Major car manufacturers in the country have reported an 80 percent drop in sales over the past year, while a severe clampdown on imports, carried out to stem the outflow of foreign exchange, has crippled the textile sector, rendering nearly seven million workers jobless.

Gul said the sharp increase in highly skilled workers leaving the country points to a lack of trust in the current system.   

"Over the last 30-40 years there has been a constant stream of mainly unskilled workers travelling to the Gulf to feed the construction boom there, but now, alarmingly, we're seeing highly skilled people leave the county in much larger numbers," he said.

According to government figures, 37,000 managers, 34,000 technicians, 22,000 accountants and engineers, and 8,000 doctors and nurses left Pakistan in the past year.

'The skills gap is getting bigger and more acute, it's already affecting Pakistan's enterprise capacity'

- Imtiaz Gul, analyst

While rejecting the negative implications of highly skilled workers leaving the country, outgoing federal minister for labour and overseas Pakistanis, Sajid Hussain Turi, instead boasted of the performance of his ministry at a press conference earlier this month, hinting that skilled emigrants would boost Pakistan's foreign exchange remittances.

Political analyst Gul says, that, unfortunately, this is a laughable idea. 

"Any sensible person would only laugh at this argument. These highly skilled people would have built Pakistan's internal resilience. Remittances is not a source of regular income, no country should purely rely on it," he said.

"These are the people who should be serving the industry and services sectors here rather than abroad."

Flight of skills

Economist and former government advisor, Kaiser Bengali, says when skilled emigrants leave, they often take their families with them, which means that remittances don't come through anymore.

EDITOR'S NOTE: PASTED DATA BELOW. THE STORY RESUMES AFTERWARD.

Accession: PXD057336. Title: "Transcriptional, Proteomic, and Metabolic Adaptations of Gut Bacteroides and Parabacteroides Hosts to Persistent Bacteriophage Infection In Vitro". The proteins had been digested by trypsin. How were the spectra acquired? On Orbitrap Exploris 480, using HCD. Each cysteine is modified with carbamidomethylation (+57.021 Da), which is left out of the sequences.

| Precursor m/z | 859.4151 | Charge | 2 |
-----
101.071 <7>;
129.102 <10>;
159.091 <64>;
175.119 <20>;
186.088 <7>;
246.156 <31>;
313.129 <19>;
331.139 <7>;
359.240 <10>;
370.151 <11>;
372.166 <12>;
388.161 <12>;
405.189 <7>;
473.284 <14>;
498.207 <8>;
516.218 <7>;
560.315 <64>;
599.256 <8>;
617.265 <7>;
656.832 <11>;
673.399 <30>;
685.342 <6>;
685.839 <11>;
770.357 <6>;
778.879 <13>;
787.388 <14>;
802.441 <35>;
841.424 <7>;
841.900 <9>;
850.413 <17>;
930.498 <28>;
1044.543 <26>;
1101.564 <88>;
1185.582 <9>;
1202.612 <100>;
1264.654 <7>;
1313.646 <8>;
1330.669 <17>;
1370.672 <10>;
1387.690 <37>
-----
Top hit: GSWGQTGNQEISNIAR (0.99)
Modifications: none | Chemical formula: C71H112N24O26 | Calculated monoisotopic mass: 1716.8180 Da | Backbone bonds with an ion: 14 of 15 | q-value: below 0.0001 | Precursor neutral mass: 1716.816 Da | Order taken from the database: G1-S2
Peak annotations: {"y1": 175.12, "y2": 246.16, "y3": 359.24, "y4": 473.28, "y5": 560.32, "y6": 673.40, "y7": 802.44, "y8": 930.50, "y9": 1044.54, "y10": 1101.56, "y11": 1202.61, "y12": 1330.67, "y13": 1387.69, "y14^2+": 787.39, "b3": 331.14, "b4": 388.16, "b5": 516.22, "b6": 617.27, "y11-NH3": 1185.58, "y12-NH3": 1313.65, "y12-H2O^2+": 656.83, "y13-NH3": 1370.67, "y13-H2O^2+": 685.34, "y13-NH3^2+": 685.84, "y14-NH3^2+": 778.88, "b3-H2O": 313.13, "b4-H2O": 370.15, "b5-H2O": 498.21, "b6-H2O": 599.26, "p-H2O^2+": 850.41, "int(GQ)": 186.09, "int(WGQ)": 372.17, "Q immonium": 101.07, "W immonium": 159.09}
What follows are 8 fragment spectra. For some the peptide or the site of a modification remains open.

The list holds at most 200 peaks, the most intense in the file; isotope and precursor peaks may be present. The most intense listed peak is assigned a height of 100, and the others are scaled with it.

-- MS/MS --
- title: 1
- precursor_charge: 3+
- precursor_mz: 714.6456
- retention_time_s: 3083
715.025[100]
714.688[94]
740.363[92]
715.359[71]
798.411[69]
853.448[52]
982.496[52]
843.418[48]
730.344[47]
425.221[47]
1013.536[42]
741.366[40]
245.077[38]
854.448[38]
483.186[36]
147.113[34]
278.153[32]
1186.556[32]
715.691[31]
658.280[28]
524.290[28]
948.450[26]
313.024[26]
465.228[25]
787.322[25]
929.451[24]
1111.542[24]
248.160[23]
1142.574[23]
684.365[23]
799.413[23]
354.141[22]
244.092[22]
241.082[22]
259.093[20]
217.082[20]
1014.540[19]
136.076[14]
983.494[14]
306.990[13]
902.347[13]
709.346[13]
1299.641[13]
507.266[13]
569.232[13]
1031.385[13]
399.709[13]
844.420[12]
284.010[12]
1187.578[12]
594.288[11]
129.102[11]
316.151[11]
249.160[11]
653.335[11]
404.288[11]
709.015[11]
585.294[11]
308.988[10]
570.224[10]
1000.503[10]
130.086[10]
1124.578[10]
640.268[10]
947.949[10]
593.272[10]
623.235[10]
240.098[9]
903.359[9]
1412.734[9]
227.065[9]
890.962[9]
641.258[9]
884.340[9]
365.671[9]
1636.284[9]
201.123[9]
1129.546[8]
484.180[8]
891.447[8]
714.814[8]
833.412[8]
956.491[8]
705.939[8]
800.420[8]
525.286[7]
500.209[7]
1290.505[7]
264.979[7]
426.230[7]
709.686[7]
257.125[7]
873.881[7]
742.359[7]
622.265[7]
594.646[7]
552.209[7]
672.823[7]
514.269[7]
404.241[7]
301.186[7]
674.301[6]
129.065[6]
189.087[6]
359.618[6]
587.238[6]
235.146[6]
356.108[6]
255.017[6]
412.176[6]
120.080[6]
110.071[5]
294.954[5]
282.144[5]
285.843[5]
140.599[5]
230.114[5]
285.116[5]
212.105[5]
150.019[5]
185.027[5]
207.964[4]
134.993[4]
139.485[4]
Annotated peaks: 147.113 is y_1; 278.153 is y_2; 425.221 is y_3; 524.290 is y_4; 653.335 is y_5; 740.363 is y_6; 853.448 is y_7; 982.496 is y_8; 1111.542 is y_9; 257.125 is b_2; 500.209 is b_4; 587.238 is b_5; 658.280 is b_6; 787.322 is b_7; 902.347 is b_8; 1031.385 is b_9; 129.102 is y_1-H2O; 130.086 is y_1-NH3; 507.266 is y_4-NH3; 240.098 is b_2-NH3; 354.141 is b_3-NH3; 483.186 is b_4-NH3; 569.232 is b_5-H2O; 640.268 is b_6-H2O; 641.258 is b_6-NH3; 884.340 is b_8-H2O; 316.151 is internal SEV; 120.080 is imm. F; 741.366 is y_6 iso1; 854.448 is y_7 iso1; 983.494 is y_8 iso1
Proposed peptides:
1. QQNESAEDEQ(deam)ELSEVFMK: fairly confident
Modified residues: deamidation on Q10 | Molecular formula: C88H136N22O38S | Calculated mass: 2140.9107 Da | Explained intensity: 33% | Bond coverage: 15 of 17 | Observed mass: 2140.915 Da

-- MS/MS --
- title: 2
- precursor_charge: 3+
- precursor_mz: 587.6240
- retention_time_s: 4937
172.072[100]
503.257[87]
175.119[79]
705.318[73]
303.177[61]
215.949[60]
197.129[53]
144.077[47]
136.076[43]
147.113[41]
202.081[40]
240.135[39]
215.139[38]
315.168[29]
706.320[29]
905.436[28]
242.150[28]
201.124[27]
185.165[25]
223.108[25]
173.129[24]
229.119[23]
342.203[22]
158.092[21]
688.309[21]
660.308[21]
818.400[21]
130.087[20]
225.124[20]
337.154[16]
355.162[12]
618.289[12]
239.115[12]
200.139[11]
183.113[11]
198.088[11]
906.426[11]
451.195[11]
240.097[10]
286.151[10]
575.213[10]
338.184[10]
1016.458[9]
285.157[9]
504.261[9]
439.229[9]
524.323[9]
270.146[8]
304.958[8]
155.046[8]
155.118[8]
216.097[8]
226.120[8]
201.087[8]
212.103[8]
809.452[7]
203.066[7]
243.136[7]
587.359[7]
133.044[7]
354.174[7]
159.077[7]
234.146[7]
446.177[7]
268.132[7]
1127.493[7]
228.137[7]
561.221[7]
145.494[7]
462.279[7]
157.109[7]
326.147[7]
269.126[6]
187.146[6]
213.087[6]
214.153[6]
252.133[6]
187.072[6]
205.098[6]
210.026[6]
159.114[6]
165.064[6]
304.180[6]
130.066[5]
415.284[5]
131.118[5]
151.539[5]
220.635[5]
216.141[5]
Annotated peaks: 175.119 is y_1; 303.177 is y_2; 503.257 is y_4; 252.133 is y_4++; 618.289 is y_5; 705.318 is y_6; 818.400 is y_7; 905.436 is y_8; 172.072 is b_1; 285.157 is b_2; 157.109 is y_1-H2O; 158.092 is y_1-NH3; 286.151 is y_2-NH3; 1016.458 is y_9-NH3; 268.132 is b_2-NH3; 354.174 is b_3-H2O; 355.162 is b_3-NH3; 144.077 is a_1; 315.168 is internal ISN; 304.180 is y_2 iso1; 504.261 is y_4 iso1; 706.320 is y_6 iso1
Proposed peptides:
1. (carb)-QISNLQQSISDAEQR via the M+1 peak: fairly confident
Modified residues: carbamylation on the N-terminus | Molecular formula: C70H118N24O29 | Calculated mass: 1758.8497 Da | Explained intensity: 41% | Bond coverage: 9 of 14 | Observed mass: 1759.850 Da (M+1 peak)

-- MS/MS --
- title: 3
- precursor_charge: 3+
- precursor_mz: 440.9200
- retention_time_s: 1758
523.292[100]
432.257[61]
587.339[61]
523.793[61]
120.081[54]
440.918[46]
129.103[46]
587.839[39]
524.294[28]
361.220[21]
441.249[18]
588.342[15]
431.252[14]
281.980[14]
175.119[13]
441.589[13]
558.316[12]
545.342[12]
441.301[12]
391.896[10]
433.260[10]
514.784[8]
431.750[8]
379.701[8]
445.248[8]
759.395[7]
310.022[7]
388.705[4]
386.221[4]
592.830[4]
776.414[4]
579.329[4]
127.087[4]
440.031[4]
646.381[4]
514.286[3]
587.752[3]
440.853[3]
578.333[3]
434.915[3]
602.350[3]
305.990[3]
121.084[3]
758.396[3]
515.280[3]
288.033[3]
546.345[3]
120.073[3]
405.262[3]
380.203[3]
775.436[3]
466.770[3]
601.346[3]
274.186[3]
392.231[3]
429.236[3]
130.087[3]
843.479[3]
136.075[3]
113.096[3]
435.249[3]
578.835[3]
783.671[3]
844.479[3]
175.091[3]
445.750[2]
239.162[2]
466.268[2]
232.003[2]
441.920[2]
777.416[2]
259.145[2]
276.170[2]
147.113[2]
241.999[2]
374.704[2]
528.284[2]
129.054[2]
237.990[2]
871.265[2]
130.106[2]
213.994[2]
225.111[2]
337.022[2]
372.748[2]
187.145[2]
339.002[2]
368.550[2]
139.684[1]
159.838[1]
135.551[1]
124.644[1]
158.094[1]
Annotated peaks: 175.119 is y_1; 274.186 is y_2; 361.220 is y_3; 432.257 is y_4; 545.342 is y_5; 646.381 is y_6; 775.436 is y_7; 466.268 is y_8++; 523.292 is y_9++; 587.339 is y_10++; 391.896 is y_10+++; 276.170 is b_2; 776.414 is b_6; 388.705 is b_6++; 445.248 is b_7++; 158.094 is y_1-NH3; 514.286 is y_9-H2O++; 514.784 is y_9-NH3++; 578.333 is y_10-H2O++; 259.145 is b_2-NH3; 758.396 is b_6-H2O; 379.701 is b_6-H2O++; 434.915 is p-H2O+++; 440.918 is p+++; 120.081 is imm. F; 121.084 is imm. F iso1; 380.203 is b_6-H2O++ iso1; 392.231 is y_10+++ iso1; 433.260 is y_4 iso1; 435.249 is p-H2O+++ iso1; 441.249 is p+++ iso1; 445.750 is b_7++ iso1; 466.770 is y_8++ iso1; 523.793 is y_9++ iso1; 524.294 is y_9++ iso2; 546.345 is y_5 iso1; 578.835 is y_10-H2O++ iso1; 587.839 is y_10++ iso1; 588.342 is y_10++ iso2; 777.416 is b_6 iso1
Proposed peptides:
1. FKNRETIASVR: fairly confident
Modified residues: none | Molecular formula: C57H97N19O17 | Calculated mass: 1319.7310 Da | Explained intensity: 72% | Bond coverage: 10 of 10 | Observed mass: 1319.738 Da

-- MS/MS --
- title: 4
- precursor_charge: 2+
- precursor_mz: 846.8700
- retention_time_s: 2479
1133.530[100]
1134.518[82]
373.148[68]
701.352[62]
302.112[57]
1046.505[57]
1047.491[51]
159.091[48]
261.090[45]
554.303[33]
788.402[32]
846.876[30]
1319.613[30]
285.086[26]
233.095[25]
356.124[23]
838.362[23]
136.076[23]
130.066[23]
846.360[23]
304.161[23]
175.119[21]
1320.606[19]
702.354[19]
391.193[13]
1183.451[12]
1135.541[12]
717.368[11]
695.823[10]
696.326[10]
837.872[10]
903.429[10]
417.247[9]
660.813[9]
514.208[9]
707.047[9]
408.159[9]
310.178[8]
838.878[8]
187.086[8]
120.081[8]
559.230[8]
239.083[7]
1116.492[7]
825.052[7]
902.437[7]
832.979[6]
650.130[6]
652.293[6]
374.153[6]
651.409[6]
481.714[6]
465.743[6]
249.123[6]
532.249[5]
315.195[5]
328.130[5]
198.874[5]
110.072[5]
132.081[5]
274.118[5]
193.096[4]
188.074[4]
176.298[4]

"The skills gap is getting bigger and more acute, it's already affecting Pakistan's enterprise capacity and killing off our skill capacity. Whenever foreign investment returns to Pakistan, they will see there is a skilled labour gap," Bengali said. 

He added that high-tech industry doesn't come to Pakistan because the country does not possess the relevant skill capacity. 

"The skills shortage is already being felt. I know a power generation company saying that it is becoming increasingly difficult for them to operate here as some of their essential technicians have left," Bengali said. 

'I just want to earn a decent wage, and get my son back in school, if that means I have to leave the country, then so be it'

- Talha Khan

In the long term, Bengali says, without skilled labour, Pakistan cannot develop as a country.

"You can't just have foreign expertise coming in and building your infrastructure and then leaving. Then of course you have to pay them in foreign exchange and if you're not earning that then you can't pay them," he said.

Additionally, he added, when highly skilled people emigrate, they also take their GDP contributions with them.

"This affects the GDP. If the rate of industrialisation stays stagnant, then the GDP will go down, and the tertiary sector will be affected. If a factory shuts down, all support services will be impacted too," Bengali said.

Between love for his country and joining the brain drain, Khan feels conflicted. He does, however, remain deeply disillusioned by the state of affairs in Pakistan. 

"I just want to earn a decent wage, get my son back in school and have a normal life - if that means I have to leave the country, then so be it."